ASSSESSMENT – Writing a Science Report
Due – Tuesday 12th February
Draft – Tuesday 5th February
Should the UK have more Nuclear power stations?
Task – to write a report –
NOT A PPT
Include the following
* Introduction – explain what your writing about
* What is Nuclear Power?
* Your opinion
* Spelling punctuation and grammar
* Full bibliography
* Max 2 sides of A4 Font 12.
Nuclear power generates around one sixth of the United Kingdom'selectricity, using 16 operational nuclear reactors at nine plants (14advanced gas-cooled reactors, one Magnox and one pressurised water reactor), as well as a nuclear reprocessing plant at Sellafield. The United Kingdom's first commercial nuclear power reactor began operating in 1956 and, at the peak in 1997, 26% of the nation's electricity was generated from nuclear power. Since then a number of reactors have closed and the share had declined to 19.3% by 2004 and approximately 16% by 2009. The remaining Magnox plant will close in 2014. The older AGR reactors have been life-extended, and further life-extensions across the AGR fleet are likely. In October 2010 the British Government permitted private suppliers to construct up to eight new nuclear power plants. However theScottish Government, with the backing of the Scottish Parliament, has stated that no new nuclear power stations will be constructed inScotland. In March 2012, E.ON UK and RWE npower announced they would be pulling out of developing new nuclear power plants, placing the future of nuclear power in the UK in doubt. Despite this,EDF Energy is still planning to build four new reactors at two sites, with public consultation completed and initial groundwork beginning on the first two reactors, sited at Hinkley Point in Somerset.   Of the nine currently operating nuclear plants in the UK, EDF Energy operates eight with a combined capacity of almost 9,000 megawatts, while Wylfa power station is run by Magnox Ltd. All nuclear installations in the UK are overseen by the Office for Nuclear Regulation.
HistorySizewell BThe history of nuclear energy economics in the UK is complex. The first Magnox reactors were not built for purely commercial purposes, and later reactors faced delays which inflated costs (culminating in Sizewell B taking seven years from start of construction to entering service, after a lengthy public enquiry). Costs have also been complicated by the lack of national strategy or policy for spent nuclear fuel, so that a mixed use of reprocessing and short-term storage have been employed, with little regard for long-term considerations (although a national repository has been proposed). There is a lack of consensus in the UK about the cost/benefit nature of nuclear energy, as well as ideological influence (for instance, those favoring 'energy security' generally arguing pro, while those worried about the 'environmental impact' against). Because of this, and a lack of a consistent energy policy in the UK since the mid-1990s, no new reactors have been built since Sizewell B in 1995. Costs have been a major influence to this (with Sizewell B having run at a cost of 6p/kWh for its first five years of operation), while the long lead-time between proposal and operation (at ten years or more) has put off many investors, especially with long-term considerations such as energy market regulation and nuclear waste remaining unresolved.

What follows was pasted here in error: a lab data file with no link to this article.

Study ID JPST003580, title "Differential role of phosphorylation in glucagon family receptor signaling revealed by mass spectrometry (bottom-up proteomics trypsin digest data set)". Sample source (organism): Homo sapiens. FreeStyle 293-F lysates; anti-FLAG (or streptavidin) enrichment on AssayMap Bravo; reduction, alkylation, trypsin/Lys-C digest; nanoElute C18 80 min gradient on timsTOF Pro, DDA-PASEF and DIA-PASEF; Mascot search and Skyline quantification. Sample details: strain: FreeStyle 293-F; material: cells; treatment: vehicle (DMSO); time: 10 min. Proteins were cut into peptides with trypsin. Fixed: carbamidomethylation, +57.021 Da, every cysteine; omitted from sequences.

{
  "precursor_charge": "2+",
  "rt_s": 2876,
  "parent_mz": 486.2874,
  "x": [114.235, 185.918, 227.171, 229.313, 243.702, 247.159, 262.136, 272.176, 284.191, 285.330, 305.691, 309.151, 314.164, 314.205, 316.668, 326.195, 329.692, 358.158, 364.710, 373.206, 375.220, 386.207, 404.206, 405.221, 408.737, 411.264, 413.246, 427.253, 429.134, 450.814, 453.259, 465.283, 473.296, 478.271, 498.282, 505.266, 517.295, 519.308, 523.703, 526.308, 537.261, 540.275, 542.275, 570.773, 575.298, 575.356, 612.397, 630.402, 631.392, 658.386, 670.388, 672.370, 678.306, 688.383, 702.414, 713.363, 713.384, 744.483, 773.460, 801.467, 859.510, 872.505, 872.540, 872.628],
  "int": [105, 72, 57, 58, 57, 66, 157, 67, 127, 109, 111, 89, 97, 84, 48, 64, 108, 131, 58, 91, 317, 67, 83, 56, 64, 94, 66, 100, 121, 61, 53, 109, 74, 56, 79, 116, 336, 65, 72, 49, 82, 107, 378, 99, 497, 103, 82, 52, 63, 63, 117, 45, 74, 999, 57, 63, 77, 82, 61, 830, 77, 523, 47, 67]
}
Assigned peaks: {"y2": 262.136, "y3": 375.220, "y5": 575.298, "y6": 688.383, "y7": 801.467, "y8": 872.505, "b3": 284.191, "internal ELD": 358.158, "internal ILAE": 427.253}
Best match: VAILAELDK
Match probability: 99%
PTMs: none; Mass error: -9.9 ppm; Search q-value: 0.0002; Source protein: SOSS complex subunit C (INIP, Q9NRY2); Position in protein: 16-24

Future power stations
See also: Economics of new nuclear power plants
It is current UK Government policy that the construction of any new nuclear power stations in the UK will be led and financed by the private sector. This transfers the running and immediate concerns to the operator, while reducing (although not eliminating) government participation and long-term involvement/liability (nuclear waste, as involving government...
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